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Asia’s LNG importers risk supply disruptions if Ukraine conflict hits gas trade

Asia’s LNG importers risk supply disruptions if the Ukraine crisis were to escalate and impact Russian gas deliveries to Europe, but most countries are yet to prepare a response for such an eventuality or take measures to backstop gas supplies.

Economies like Japan, China and South Korea have some of the largest dependencies on LNG imports in the Asia-Pacific, but also have limited contingency options, given that gas markets do not have the same level of stockpiling requirements as crude and petroleum products.

Asian countries are also entering a period of geopolitical uncertainty after the price extremes of 2020 and 2021 that demonstrated how interconnected the Atlantic and Pacific basins have become, and how fluid trade flow changes can be.

S&P Global Platts Analytics believes that a complete curtailment of Russian gas to Europe is in neither side’s interest and remains a highly unlikely scenario, even in the event of a full Russian invasion of Ukraine.

Other market participants also expect Russia-Europe gas trade to be ringfenced.

“Even with Russian-Ukrainian tensions further escalated, gas exports might not be affected based on a near half-century history of Russian gas exports to Europe, even during the Cold War. Turkey’s downing of a Russian jet in 2015 did not affect Russian gas exports to Turkey,” Citigroup said in note to clients Jan. 25.

In addition, a significant disruption of pipeline gas from Russia to Europe is also unlikely to be completely solved by LNG due to capacity and logistical constraints in replacing all of the potential lost supply, said Jeff Moore, Manager, Asian LNG Analytics at S&P Global Platts.

However, the US said Jan. 25 that it was working to “identify additional volumes of non-Russian natural gas from various areas of the world — from North Africa and the Middle East to Asia and the United States” and it was “in discussions with major natural gas producers around the globe to understand their capacity and willingness to temporarily surge natural gas output and to allocate these volumes to European buyers.”

This has increased concerns of a scenario in which Russian deliveries are disrupted, and Europe turns to LNG an an emergency option.

“Nameplate European regasification capacity sits at 208 Bcm/year (excl. Turkey and Malta), well above 2021 imported volumes of 98 Bcm/year and forecast 2022 imports of 110 Bcm/year, raising the possibility that Europe could lean on global LNG markets to fill a significant proportion of Russian gas in any disruption scenario,” said Luke Cottell, Senior LNG Analyst, S&P Global Platts.

Pull on Asian LNG

Asian LNG importers currently face a twofold conundrum if Europe shifts a large portion of its gas procurement to LNG — a surge in spot LNG prices and a large-scale diversion of global LNG to Europe, potentially leaving those without the safety of contracts to scramble for supplies.

LNG trade flows in 2021 demonstrated how quickly arbitrage economics can change due to price volatility. Cottell said this newly-found Asian demand elasticity could be called on, especially if prices move above the $20/MMBtu mark.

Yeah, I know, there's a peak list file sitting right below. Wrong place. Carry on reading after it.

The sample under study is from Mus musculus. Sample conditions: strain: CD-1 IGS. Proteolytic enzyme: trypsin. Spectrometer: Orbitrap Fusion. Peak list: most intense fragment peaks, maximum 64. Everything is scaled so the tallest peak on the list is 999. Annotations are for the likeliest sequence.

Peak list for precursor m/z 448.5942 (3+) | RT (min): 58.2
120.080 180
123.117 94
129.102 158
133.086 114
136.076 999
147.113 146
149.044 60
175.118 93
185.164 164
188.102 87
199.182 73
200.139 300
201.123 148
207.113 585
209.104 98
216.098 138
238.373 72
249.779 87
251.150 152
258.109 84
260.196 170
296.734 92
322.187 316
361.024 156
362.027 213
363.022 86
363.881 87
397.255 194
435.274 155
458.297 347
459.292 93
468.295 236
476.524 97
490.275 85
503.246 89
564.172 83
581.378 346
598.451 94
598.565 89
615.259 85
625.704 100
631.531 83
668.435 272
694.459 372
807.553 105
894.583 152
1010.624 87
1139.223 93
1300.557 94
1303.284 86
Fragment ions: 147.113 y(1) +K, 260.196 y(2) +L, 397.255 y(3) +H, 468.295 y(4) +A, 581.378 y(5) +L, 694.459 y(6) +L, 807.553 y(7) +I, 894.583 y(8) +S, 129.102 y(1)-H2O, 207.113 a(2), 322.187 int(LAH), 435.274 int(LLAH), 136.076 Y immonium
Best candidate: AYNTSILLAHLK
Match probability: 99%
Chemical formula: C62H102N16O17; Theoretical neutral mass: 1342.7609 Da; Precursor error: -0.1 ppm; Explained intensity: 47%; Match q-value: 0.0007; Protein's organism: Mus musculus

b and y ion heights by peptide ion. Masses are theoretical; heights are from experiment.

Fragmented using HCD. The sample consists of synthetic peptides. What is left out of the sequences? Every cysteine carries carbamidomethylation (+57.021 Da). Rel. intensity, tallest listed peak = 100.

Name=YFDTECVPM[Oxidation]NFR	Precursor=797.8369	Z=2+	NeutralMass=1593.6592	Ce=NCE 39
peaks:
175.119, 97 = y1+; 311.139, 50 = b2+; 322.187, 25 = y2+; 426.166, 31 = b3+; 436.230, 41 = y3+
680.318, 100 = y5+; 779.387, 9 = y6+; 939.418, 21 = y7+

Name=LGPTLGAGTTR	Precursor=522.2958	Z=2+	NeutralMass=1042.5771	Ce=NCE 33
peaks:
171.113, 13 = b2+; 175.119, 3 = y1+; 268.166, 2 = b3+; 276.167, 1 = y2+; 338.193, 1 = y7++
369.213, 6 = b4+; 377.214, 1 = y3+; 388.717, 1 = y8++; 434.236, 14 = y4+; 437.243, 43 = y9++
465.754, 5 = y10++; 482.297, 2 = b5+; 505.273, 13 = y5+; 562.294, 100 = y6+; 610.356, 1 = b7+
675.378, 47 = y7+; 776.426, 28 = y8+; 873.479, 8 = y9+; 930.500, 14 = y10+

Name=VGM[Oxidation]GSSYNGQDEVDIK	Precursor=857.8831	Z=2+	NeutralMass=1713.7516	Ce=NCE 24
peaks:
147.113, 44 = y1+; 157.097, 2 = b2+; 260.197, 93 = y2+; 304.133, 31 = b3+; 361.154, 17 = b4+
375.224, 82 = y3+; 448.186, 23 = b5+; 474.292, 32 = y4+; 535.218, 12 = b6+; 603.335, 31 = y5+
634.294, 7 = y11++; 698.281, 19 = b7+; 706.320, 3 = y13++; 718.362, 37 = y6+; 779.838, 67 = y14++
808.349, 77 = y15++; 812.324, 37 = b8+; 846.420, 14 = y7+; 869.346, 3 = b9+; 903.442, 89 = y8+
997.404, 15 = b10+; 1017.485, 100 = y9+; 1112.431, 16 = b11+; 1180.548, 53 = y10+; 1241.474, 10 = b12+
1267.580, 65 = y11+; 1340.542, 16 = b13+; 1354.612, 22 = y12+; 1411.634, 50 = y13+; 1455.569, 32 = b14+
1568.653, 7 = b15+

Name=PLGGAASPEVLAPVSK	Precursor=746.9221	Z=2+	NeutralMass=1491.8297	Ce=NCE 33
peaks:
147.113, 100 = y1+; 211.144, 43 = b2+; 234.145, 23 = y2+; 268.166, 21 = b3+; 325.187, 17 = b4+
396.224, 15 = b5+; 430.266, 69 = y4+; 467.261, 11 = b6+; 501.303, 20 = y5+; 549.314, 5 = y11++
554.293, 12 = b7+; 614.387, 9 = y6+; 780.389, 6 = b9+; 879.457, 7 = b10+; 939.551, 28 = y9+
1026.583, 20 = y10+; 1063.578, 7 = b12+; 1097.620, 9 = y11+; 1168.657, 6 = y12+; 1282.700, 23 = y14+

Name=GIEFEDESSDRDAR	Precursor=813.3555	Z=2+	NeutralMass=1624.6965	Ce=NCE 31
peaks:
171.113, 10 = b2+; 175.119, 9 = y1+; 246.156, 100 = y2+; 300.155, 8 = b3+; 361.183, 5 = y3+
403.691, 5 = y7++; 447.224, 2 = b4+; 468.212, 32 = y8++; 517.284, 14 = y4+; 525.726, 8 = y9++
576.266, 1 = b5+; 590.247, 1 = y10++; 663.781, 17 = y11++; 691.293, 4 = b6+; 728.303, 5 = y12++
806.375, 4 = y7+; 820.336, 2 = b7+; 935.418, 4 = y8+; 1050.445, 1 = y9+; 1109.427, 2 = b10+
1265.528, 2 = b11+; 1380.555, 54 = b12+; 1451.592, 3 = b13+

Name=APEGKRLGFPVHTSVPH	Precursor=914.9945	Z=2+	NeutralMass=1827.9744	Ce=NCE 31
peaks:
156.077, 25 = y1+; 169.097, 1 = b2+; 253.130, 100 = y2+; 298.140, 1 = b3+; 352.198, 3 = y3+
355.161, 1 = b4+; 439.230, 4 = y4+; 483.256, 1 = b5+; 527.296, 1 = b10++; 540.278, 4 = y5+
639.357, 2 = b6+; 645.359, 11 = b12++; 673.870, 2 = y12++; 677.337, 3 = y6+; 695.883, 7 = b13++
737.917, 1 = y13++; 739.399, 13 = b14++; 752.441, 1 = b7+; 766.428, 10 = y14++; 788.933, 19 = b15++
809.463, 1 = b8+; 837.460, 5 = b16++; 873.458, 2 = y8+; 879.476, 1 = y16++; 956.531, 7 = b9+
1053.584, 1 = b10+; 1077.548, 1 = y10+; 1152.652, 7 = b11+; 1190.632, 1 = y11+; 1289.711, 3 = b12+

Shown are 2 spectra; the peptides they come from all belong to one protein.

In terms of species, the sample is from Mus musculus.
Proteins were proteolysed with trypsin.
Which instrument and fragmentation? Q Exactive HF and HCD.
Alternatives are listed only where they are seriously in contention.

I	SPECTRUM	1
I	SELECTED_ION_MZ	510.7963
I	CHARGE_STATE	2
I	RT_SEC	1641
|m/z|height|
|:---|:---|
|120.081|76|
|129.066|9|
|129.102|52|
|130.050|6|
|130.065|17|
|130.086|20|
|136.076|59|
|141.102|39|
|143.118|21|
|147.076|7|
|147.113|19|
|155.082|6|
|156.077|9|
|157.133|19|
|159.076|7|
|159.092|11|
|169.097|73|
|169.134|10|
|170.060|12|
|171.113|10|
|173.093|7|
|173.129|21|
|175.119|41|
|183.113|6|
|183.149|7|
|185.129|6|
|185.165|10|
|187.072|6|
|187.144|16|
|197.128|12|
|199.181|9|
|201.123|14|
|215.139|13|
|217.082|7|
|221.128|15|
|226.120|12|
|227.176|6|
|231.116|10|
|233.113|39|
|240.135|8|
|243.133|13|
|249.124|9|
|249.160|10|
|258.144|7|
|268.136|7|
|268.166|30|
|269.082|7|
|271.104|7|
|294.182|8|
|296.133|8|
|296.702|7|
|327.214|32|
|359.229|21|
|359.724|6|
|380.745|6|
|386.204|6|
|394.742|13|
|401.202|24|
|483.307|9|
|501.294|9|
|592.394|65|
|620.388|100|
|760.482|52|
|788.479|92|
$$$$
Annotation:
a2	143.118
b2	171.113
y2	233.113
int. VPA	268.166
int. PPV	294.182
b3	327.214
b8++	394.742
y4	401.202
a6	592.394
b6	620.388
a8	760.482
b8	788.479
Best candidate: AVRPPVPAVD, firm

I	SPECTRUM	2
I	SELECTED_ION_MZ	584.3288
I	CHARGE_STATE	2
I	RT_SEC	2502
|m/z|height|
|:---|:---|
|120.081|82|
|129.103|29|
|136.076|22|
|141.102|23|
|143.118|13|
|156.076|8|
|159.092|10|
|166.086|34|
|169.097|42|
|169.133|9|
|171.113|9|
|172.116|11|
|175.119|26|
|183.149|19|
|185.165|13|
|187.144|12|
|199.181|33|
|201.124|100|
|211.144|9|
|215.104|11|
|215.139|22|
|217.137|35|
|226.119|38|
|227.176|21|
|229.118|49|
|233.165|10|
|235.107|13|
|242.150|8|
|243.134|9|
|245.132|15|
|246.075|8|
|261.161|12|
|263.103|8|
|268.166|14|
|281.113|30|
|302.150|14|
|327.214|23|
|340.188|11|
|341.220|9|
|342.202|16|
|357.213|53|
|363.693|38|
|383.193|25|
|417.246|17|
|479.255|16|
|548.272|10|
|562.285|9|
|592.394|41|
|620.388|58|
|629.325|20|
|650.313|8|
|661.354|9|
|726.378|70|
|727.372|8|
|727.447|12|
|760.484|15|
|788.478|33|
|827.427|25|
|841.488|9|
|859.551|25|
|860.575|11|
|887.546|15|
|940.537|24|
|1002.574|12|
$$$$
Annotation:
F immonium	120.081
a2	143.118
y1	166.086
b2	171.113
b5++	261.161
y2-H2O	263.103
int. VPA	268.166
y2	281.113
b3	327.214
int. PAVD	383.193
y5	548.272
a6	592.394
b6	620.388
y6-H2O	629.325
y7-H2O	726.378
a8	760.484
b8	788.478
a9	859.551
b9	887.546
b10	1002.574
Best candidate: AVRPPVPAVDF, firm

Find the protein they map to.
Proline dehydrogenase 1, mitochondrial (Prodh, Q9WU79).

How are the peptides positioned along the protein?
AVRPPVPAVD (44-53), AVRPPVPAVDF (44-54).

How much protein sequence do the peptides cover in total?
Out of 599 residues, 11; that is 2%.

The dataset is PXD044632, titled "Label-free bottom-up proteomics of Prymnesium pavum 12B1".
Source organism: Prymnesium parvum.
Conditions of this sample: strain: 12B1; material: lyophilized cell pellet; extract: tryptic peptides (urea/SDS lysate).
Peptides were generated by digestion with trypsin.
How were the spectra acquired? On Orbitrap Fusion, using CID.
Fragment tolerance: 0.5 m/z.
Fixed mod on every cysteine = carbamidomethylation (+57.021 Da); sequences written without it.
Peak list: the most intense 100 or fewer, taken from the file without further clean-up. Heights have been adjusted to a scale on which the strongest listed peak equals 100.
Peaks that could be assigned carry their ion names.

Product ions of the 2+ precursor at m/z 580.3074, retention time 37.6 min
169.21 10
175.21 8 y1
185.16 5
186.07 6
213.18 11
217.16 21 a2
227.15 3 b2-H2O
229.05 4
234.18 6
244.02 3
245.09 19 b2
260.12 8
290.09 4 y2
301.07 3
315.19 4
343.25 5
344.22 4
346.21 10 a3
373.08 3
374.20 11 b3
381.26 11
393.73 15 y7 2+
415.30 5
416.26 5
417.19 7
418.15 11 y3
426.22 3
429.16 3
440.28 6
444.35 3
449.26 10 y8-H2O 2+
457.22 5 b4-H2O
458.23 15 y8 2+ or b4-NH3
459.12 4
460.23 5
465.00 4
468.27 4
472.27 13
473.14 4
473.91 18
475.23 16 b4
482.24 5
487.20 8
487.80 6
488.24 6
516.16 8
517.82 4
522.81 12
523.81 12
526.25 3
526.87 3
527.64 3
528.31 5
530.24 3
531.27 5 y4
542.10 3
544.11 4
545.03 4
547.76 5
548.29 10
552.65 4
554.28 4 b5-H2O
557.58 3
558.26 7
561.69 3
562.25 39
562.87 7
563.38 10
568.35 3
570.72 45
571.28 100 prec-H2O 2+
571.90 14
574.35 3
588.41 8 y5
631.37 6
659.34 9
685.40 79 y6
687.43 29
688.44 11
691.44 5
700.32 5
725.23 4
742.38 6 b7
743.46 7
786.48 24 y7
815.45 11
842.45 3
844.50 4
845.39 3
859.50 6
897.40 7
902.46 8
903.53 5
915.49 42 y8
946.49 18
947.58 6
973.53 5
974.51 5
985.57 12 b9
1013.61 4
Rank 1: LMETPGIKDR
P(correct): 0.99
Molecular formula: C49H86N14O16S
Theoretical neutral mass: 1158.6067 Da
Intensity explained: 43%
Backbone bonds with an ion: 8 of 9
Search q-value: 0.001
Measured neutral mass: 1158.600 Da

He said fresh record-high prices could lead to further flexibility in LNG flows, with East of Suez supply moving to Europe due to Asian contractual buyers with destination flexibility re-selling term volume into the spot market.

Contractual commitments to Asian buyers, many of whom have adopted security of supply strategies due to last year’s price volatility, caps the volume of flexible supply in the market, while upside to global LNG production is limited, Cottell said.

However, market participants have voiced concerns about the sanctity of long-term contracts as contractual suppliers defaulted on cargoes even in 2020 and 2021. Traders also expect more legal battles over force majeure declarations as a war or conflict is an easy trigger for such incidents.

Few supply options

Cottell said a supply disruption scenario will just prolong and potentially exaggerate the current LNG market dynamic in Asia, as current prices already point most flexible supply to Europe and buy-side activity in Asia is very limited.

Platts Analytics estimates that high prices have already caused some demand destruction and fuel switching in Asia, and issues like gas shortages in South Asia and weak Chinese growth will only be exacerbated.

“From an Asia perspective, it’s important to note that we have seen significant economic turndowns in demand at the current price levels, which helps mitigate the need for spot procurement,” Moore said.

“We estimate there is more than 50 million cu m/d of demand lost across APAC when JKM is above $20/MMBtu for an extended period. This is one of the main ways we expect the market to balance this year, off demand losses in Asia which will allow for stronger deliveries into Europe,” he said.

Asian countries are generally emerging from a mild winter with healthy inventories, providing some comfort in LNG supply. But LNG prices are still above $20/MMBtu and all eyes are on Ukraine.

Source: Platts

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